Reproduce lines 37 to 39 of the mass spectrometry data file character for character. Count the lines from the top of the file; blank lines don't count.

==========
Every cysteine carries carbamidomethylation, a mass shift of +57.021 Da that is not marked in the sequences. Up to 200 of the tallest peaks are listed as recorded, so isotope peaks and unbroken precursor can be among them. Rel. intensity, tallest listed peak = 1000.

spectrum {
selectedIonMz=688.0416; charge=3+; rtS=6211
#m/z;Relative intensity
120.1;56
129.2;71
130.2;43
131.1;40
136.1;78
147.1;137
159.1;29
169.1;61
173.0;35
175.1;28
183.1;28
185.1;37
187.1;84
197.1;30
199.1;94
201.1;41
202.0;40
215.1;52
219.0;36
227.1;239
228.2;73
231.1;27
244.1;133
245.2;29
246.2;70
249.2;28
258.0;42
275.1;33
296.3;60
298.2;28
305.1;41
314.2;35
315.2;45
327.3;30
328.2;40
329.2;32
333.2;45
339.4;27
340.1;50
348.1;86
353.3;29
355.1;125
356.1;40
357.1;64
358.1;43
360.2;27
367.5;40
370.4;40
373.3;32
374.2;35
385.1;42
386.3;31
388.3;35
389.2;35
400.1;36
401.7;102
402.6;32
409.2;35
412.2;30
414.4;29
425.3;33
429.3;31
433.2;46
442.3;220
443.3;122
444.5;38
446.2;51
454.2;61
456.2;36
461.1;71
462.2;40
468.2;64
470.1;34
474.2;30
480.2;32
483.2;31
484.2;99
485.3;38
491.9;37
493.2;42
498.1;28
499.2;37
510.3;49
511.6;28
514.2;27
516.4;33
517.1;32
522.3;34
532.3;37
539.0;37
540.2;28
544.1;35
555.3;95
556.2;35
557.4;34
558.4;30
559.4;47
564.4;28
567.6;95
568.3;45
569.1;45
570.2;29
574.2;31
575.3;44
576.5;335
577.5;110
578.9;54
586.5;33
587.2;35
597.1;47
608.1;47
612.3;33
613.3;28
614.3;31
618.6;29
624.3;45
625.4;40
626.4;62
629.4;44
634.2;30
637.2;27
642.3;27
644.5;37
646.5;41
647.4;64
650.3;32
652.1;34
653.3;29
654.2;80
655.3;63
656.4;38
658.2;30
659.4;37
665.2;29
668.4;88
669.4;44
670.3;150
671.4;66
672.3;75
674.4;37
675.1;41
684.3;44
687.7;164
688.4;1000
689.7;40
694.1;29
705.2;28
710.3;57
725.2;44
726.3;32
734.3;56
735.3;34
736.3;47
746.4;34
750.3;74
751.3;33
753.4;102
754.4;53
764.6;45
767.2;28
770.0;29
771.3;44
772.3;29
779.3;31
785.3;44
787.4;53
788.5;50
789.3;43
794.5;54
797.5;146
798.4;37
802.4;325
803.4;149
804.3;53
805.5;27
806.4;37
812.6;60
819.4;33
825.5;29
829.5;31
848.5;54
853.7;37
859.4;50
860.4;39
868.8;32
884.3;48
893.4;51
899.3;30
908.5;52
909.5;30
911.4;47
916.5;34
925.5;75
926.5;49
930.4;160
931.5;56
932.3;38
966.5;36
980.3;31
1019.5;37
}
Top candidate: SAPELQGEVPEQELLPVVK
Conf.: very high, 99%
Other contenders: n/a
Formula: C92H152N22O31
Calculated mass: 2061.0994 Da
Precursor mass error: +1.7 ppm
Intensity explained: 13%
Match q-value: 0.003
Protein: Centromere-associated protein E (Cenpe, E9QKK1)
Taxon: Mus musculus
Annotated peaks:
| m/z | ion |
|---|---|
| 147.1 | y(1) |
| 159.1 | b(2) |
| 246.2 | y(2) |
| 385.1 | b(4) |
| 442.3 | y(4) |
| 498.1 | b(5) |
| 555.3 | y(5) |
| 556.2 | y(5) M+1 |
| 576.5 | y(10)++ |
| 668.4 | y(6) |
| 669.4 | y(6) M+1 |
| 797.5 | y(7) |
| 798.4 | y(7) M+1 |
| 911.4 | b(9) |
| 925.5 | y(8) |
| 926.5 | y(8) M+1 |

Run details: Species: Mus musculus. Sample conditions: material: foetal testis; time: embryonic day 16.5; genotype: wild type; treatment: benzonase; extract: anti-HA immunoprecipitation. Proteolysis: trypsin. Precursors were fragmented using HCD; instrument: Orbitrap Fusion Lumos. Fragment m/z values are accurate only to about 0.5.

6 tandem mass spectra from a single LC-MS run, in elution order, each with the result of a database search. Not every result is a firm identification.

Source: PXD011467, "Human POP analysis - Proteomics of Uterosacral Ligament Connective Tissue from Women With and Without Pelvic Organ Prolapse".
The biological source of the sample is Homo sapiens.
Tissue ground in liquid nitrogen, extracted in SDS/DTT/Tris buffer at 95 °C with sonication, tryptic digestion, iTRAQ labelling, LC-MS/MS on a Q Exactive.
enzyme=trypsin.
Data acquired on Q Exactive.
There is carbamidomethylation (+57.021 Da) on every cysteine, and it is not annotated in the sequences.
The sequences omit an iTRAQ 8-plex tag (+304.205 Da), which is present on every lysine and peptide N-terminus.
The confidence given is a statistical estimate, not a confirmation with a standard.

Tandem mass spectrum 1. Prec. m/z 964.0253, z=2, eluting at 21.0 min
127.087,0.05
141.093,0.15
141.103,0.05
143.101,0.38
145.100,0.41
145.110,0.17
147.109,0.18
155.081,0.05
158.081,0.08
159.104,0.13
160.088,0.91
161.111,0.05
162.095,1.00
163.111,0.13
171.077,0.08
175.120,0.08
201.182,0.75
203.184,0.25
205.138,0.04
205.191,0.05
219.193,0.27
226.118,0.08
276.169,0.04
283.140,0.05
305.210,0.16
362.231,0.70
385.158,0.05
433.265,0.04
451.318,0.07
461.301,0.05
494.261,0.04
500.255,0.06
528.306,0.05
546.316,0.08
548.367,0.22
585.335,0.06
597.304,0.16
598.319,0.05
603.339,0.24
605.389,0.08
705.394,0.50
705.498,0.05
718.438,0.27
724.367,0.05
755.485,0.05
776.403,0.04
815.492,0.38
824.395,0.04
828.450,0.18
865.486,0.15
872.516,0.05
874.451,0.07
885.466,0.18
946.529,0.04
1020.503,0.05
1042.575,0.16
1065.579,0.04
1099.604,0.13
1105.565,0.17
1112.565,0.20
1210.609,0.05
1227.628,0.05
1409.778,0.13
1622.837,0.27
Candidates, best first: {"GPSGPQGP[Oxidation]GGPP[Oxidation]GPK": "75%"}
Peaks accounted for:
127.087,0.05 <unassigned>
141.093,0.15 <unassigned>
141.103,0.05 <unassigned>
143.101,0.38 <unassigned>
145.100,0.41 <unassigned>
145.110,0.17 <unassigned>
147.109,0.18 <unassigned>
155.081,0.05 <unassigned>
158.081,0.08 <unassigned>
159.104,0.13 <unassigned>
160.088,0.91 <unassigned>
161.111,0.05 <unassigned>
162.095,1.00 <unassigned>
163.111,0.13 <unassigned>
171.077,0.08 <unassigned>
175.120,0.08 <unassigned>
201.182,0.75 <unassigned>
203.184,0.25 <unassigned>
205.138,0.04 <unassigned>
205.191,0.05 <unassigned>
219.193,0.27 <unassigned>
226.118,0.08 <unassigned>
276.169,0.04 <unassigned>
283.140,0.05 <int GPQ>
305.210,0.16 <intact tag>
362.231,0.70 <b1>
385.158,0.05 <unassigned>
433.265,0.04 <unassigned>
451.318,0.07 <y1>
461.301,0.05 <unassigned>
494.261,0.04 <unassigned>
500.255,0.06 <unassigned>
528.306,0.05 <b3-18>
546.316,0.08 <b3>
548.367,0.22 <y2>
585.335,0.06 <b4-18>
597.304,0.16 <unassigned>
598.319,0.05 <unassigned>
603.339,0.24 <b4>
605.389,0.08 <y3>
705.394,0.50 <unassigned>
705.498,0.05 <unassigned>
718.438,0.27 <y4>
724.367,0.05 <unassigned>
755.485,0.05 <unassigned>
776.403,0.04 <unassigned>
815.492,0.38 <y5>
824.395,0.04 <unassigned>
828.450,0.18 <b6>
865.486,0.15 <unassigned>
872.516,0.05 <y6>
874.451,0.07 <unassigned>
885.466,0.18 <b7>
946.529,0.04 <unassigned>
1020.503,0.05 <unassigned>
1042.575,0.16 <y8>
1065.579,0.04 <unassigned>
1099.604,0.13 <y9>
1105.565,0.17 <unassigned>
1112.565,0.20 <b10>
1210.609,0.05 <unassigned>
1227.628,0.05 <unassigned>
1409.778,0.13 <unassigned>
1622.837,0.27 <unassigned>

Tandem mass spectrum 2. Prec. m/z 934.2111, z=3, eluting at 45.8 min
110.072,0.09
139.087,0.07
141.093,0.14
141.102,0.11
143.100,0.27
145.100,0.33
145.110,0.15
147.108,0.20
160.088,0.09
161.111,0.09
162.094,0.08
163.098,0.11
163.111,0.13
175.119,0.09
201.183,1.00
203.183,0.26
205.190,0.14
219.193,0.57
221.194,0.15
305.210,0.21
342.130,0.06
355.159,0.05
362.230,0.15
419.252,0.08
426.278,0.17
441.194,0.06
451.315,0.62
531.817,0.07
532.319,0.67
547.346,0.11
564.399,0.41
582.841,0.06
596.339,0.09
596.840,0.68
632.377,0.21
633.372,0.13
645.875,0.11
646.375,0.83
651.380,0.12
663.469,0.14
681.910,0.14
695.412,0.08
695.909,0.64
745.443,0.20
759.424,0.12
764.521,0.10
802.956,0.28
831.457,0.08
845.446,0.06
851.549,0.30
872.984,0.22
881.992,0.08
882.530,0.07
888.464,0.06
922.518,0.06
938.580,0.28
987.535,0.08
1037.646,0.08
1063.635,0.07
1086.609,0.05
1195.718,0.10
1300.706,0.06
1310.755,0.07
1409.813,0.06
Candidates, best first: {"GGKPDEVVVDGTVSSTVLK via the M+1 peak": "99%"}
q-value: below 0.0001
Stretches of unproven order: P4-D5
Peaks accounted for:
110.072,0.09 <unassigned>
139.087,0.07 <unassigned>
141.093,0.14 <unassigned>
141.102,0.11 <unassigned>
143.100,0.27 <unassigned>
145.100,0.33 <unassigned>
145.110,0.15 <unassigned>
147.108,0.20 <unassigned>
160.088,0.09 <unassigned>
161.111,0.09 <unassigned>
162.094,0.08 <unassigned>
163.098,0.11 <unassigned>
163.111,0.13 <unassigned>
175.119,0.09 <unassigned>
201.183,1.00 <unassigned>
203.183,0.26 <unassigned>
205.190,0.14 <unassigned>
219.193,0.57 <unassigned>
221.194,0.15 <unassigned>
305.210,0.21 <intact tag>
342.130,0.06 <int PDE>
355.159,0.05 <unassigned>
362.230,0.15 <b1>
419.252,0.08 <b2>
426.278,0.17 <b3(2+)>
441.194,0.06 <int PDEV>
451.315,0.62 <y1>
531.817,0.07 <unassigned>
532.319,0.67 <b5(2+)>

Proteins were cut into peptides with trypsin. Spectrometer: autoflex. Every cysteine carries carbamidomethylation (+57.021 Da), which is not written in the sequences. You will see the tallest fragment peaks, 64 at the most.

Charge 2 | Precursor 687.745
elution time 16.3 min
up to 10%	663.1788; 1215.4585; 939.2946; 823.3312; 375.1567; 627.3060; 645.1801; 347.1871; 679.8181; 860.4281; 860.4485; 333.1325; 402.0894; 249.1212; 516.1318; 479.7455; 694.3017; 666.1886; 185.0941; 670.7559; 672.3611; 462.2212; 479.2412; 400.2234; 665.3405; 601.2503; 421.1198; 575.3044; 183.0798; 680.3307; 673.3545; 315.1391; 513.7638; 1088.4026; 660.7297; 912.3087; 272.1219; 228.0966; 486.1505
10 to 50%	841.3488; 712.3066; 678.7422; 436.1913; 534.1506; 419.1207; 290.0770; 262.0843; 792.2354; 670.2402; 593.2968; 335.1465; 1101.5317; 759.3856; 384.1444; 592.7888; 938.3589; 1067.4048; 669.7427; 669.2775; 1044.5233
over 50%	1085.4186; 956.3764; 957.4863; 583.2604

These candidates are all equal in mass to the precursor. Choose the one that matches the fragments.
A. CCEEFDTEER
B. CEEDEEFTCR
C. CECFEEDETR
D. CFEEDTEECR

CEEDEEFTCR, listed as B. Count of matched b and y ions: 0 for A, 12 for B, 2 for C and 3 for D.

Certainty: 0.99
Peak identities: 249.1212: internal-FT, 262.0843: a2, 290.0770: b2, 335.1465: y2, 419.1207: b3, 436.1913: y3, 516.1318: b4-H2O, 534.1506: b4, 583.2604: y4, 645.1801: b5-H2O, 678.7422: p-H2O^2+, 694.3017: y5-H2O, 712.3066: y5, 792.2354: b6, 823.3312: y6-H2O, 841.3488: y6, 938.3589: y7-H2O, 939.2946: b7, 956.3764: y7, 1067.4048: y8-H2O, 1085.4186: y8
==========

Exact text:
315.2;45
327.3;30
328.2;40